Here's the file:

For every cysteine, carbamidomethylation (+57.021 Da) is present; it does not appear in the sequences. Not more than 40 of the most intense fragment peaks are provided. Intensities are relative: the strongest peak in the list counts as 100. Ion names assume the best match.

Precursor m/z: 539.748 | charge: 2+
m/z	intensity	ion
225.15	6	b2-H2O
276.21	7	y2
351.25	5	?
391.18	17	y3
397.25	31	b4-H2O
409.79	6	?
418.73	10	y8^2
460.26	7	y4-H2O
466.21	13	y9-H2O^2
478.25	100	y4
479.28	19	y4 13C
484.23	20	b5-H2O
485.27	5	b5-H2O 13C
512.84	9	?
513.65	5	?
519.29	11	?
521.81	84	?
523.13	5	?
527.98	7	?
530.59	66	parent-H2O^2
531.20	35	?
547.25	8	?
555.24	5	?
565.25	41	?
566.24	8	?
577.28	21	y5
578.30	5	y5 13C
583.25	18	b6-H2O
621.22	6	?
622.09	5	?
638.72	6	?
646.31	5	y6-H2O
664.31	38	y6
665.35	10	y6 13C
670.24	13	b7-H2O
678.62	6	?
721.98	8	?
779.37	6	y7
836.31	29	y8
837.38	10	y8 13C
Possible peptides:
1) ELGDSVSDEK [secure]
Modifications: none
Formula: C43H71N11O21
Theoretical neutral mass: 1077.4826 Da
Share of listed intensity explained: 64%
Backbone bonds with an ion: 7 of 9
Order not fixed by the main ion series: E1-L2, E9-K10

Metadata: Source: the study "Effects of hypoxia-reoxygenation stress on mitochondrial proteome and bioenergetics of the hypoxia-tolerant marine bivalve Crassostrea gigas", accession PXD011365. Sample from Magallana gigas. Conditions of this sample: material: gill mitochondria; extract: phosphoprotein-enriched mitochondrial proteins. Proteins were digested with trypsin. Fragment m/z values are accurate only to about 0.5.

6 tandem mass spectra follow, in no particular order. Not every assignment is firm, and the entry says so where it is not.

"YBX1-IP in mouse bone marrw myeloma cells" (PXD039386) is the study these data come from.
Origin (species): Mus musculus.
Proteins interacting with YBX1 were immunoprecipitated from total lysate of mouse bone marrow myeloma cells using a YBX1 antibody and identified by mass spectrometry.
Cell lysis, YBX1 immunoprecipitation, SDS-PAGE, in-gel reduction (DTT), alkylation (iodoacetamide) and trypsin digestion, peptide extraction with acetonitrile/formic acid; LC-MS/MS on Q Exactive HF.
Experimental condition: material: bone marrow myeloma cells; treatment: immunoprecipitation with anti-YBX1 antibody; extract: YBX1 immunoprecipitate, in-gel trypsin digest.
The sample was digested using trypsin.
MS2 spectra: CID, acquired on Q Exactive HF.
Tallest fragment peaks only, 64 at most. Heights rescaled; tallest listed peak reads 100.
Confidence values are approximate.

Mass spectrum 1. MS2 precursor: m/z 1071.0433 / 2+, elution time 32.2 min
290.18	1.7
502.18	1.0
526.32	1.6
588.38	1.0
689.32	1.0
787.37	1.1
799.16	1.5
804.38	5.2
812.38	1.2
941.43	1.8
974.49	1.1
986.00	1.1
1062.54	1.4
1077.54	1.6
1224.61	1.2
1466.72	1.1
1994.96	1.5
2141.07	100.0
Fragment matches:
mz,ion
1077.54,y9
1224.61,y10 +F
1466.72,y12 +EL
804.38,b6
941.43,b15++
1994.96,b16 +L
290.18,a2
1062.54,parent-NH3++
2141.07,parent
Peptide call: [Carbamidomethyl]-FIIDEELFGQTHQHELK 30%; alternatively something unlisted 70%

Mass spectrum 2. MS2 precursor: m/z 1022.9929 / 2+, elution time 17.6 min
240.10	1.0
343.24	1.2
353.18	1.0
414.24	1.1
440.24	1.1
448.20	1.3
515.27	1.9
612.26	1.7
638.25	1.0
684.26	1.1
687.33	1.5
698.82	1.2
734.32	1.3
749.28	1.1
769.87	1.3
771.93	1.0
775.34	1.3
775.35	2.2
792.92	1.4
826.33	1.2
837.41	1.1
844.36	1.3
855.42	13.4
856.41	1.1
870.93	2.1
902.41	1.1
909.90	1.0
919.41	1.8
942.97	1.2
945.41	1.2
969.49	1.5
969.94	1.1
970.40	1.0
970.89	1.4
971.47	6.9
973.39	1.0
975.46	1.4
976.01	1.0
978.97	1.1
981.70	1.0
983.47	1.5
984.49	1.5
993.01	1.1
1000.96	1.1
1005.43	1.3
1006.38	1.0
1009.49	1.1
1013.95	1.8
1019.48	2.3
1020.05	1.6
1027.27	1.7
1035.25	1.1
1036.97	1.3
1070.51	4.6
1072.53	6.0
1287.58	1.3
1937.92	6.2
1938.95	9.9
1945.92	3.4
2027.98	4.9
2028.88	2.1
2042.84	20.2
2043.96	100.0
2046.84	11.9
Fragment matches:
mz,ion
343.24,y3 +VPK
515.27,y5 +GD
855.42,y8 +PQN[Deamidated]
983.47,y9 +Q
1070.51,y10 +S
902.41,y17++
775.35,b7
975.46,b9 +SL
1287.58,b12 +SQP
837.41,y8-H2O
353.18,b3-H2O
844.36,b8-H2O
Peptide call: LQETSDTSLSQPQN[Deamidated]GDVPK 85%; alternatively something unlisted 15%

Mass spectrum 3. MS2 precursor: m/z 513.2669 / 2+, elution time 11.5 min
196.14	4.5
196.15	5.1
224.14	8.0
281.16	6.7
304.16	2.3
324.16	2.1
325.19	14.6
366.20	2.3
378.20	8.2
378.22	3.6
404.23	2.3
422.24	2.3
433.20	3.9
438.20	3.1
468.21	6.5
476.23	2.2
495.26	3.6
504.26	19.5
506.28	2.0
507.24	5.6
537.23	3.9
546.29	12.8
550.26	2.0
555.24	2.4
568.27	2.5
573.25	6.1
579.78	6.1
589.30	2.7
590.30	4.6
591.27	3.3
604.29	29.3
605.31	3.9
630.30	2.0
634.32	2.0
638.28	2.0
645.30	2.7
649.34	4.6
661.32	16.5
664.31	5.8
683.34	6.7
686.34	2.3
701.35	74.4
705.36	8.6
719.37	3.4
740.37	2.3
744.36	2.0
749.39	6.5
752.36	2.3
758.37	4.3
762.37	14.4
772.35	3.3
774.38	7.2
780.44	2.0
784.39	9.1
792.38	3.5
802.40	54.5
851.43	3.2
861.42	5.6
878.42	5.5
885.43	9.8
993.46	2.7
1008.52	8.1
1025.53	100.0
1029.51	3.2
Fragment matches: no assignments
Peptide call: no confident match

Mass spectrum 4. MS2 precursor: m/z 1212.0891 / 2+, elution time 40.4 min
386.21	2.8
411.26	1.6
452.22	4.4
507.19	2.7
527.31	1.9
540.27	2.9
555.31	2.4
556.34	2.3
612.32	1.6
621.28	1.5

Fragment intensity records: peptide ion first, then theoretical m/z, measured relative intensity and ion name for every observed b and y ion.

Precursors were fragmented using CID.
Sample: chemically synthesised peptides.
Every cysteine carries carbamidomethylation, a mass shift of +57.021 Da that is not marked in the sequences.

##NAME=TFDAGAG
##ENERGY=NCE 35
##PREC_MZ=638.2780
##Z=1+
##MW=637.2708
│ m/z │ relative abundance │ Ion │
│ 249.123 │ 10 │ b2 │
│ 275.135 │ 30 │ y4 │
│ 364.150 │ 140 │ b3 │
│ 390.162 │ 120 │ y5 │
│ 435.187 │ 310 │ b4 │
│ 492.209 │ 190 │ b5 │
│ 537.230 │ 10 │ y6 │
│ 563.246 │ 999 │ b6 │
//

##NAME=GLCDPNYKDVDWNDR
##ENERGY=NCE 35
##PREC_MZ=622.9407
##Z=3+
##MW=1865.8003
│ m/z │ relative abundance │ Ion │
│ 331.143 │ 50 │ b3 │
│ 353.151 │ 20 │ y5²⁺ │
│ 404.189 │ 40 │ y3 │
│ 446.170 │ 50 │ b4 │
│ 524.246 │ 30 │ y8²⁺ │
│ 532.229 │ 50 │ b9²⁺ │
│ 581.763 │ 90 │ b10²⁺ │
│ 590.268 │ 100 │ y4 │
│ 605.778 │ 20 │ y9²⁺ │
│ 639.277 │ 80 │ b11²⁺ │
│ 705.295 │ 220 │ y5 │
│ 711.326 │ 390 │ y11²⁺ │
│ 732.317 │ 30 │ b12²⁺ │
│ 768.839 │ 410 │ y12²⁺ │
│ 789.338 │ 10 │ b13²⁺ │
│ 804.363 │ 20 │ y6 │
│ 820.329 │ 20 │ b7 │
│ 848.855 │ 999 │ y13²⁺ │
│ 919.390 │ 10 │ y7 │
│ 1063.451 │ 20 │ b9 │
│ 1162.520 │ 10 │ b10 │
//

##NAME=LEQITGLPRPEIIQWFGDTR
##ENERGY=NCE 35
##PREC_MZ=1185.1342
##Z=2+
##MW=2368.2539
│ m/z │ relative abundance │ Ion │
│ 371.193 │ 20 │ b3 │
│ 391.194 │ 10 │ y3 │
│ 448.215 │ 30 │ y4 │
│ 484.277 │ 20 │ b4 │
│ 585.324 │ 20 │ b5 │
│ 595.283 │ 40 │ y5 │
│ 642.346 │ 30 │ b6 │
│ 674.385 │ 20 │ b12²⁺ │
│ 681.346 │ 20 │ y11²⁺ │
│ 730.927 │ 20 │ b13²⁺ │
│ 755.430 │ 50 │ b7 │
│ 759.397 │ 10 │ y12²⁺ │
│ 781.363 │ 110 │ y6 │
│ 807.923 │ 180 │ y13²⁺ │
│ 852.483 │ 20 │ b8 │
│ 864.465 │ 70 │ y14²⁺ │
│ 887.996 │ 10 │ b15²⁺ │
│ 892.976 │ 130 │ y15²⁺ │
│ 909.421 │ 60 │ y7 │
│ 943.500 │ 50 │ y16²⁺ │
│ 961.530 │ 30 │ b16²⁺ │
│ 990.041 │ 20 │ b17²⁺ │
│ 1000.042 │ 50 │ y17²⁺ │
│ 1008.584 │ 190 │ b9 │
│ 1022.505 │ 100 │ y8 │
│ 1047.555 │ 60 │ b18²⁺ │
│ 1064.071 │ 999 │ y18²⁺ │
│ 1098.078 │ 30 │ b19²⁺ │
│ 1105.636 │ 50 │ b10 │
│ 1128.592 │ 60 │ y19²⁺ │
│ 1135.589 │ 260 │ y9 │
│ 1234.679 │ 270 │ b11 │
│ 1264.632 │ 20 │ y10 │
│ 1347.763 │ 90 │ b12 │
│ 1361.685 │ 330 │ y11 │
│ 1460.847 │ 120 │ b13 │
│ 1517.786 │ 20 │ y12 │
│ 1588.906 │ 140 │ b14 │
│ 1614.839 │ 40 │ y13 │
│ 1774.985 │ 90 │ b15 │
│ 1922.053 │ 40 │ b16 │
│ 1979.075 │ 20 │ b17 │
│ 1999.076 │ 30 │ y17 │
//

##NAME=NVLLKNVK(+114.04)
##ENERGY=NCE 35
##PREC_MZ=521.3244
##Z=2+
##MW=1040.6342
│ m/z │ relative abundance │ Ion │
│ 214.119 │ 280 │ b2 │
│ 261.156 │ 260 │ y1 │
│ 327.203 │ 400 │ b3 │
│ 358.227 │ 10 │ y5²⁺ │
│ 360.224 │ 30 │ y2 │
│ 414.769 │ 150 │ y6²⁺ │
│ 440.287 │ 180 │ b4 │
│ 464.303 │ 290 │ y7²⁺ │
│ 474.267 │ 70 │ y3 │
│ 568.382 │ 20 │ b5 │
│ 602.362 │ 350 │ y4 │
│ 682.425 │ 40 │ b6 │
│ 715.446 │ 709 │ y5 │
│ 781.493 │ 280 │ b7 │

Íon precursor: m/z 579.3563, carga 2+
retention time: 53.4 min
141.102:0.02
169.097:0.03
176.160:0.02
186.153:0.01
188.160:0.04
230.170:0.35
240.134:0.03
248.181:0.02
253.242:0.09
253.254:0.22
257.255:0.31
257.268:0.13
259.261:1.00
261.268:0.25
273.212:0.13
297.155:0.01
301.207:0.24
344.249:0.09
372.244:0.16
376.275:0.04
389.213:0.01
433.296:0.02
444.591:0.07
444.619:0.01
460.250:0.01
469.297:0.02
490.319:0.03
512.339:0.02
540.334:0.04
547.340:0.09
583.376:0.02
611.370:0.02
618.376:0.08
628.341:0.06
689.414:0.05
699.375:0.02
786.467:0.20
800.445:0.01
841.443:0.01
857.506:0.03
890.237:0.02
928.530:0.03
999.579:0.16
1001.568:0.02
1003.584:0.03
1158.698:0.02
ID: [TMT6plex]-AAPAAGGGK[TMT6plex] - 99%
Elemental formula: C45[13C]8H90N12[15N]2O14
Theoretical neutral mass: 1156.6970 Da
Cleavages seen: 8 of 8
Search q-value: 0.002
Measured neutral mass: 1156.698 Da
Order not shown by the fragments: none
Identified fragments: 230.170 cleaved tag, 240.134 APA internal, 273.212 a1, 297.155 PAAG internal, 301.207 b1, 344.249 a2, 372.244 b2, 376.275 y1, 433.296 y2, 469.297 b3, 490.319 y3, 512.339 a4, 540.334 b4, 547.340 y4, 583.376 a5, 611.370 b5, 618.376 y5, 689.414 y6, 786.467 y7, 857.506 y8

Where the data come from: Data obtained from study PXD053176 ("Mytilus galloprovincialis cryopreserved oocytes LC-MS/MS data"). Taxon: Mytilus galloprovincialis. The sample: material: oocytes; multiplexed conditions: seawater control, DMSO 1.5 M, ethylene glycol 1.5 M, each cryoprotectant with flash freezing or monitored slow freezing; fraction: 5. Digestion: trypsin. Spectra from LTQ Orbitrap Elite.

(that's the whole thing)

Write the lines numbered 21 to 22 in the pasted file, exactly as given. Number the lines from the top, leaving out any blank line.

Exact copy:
523.13	5	?
527.98	7	?